Dr Robert Jay Lifton THE NAZI DOCTORS:
                        Medical Killing and the
                            Psychology of Genocide ©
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direct extension of the biomedical vision, but also mention other forms of experimentation and scientific enterprise, including the establishment of a museum collection of Jewish skulls provided by Auschwitz.  
Block 10 
The center for these experimental projects was the notorious Block 10, a place that could be considered to be quintessential Auschwitz. Made up mostly of women prisoners, it was located in the men's camp, and the windows were kept closed and shuttered or boarded so that communication with the outside was totally cut off. One woman prisoner doctor who spent a year there described how, from the first night, she gained a lasting impression of having been transferred to a “horror place” that resembled both hell and a mental institution. And if one could peek out, one would witness executions, prisoners being shot to death in the courtyard of the infamous Block 11.

At the same time, inmates on the block were completely vulnerable to visits and surveillance of various kinds by SS doctors and, on occasion, by nonmedical officers: “A continuous coming and going of SS ….[so that] we never felt safe.” For any visit could mean new danger, and inmates therefore “awaited with impatience … the evening when we would be locked up as animals in a cage but … nonetheless felt freer.”¹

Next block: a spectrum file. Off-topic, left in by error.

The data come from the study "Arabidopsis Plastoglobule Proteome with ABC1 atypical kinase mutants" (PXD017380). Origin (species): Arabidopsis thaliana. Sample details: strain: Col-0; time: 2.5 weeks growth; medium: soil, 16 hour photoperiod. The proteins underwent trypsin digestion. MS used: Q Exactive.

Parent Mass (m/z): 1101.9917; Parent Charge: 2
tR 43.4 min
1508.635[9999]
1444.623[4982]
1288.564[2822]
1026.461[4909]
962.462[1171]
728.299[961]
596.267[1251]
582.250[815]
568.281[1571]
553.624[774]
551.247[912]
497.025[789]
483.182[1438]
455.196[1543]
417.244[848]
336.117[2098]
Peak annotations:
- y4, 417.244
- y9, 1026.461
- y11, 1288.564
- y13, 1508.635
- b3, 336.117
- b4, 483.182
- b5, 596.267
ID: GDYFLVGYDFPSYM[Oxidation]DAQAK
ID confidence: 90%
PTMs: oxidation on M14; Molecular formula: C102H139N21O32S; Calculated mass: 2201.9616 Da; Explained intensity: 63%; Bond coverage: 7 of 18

Another woman prisoner doctor, Adelaide Hautval, told of the five hundred women “guinea pigs,” all Jewish, from various countries in Europe, who were usually selected directly from transports, according to the needs of the Nazi physician experimenters: “Some required married women, others young girls, a third a mixture of all the categories.” Overall conditions were superior to those in the women’s camp, because there the “guinea pigs … would have died before the results of the experiments could have been assessed.” Inmates suffered from hunger, nonetheless, and from the constant uncertainty about “What will it be this time?” For they had absorbed the Auschwitz principle that anything is permitted. At the same time the women deeply feared a transfer to Birkenau where they knew death was more likely, because in Block 10 there was at least a hope that “maybe they will still let us live after this,” though few believed that possible.²

The block was divided into separate research areas: those of Professor Clauberg Professor Schumann (both sterilizers), Dr. Wirths and his brother (who studied pre-cancerous growths of the cervix) and a special area for studies conducted by the Hygienic Institute.

Inevitably, there was a dimension of Auschwitz schizophrenia: in this case, the twenty-two prostitutes — mostly Germans, Poles, and Russians — the only non-Jewish residents of Block 10. On Himmler's orders, the SS opened bordellos at Auschwitz and other camps. Available to élite  
Medical Killing and the
Psychology of Genocide

Robert J. Lifton
ISBN 0-465-09094
© 1986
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